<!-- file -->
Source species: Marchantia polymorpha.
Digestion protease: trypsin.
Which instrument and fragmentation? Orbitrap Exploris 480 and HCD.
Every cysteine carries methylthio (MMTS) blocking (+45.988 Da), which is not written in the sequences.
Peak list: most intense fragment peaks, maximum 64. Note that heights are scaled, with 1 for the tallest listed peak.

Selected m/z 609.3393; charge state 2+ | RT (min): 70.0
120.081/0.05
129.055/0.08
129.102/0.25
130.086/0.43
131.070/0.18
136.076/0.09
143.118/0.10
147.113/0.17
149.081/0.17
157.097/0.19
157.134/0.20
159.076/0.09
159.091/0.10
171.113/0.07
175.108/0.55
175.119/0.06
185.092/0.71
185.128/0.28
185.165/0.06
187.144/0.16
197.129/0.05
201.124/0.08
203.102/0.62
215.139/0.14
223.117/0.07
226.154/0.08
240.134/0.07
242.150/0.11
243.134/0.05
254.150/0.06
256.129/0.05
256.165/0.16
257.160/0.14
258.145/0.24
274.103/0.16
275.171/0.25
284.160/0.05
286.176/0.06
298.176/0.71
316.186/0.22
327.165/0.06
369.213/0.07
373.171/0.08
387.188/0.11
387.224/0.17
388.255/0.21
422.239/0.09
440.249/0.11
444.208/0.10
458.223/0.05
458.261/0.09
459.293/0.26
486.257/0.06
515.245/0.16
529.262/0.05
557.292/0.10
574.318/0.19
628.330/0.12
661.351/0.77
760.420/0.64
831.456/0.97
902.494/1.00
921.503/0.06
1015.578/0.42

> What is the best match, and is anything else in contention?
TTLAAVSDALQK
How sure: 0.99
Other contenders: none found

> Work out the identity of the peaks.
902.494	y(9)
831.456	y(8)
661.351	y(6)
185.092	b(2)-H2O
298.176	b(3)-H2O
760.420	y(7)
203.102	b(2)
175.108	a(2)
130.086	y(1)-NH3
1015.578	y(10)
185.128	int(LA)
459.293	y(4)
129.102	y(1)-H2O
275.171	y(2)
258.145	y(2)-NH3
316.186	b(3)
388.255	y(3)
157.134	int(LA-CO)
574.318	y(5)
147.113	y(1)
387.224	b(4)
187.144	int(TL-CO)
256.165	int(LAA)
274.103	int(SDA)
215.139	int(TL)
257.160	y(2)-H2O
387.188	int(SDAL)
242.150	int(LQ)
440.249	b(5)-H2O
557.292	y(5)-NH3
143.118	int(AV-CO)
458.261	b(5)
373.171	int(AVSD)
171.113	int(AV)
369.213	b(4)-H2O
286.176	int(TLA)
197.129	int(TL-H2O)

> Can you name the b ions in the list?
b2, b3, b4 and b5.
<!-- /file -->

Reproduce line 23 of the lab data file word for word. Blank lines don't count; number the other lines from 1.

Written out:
185.092/0.71